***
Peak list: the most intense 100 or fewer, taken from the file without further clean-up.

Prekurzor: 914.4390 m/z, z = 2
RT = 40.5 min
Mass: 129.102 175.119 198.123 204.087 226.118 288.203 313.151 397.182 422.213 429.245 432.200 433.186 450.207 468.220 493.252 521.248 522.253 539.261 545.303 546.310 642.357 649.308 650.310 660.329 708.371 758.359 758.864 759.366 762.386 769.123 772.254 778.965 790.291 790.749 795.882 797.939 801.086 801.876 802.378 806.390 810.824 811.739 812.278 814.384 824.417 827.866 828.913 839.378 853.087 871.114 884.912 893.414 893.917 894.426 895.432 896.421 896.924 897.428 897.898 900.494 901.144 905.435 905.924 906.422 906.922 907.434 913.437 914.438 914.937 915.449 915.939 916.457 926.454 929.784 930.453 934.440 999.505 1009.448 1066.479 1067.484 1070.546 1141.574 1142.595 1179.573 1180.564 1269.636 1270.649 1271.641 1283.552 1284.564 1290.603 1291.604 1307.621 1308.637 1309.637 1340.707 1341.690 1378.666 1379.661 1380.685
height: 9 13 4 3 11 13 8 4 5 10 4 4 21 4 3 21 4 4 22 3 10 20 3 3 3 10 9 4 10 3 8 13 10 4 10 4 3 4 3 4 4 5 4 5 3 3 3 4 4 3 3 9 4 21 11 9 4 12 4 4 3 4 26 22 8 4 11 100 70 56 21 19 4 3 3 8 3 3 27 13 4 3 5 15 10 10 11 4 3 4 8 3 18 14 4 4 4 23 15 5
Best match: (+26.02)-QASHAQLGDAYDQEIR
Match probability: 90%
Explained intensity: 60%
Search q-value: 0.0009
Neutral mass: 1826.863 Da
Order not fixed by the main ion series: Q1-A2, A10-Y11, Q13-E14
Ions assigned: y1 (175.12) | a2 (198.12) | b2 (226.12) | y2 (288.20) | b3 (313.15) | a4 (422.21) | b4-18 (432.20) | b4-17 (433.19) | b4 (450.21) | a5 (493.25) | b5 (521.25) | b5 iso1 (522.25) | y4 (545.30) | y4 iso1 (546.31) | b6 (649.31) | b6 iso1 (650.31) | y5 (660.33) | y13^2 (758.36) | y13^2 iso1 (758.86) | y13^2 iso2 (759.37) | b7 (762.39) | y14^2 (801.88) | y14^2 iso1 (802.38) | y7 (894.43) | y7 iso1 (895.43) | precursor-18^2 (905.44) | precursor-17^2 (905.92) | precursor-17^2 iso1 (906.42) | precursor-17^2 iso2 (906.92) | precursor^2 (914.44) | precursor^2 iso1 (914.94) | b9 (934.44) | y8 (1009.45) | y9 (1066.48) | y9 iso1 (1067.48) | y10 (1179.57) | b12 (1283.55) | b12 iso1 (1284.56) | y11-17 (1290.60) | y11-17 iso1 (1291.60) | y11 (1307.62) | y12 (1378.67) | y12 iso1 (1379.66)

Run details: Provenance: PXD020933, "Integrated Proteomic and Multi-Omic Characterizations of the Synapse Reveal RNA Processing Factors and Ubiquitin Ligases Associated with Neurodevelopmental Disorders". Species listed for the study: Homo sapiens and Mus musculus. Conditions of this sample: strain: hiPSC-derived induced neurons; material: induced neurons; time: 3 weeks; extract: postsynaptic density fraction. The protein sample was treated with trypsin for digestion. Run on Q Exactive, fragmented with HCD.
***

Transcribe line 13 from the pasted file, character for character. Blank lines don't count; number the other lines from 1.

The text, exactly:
Run details: Provenance: PXD020933, "Integrated Proteomic and Multi-Omic Characterizations of the Synapse Reveal RNA Processing Factors and Ubiquitin Ligases Associated with Neurodevelopmental Disorders". Species listed for the study: Homo sapiens and Mus musculus. Conditions of this sample: strain: hiPSC-derived induced neurons; material: induced neurons; time: 3 weeks; extract: postsynaptic density fraction. The protein sample was treated with trypsin for digestion. Run on Q Exactive, fragmented with HCD.